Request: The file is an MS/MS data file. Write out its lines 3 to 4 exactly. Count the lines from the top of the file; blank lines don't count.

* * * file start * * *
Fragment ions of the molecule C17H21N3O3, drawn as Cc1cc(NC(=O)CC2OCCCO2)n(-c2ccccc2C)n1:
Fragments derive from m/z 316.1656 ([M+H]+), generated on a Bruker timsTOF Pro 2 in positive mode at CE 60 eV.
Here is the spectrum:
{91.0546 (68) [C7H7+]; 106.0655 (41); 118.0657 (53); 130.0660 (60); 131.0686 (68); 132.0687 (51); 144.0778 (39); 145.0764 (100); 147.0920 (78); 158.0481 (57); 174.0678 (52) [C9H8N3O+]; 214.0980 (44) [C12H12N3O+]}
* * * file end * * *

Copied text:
Here is the spectrum:
{91.0546 (68) [C7H7+]; 106.0655 (41); 118.0657 (53); 130.0660 (60); 131.0686 (68); 132.0687 (51); 144.0778 (39); 145.0764 (100); 147.0920 (78); 158.0481 (57); 174.0678 (52) [C9H8N3O+]; 214.0980 (44) [C12H12N3O+]}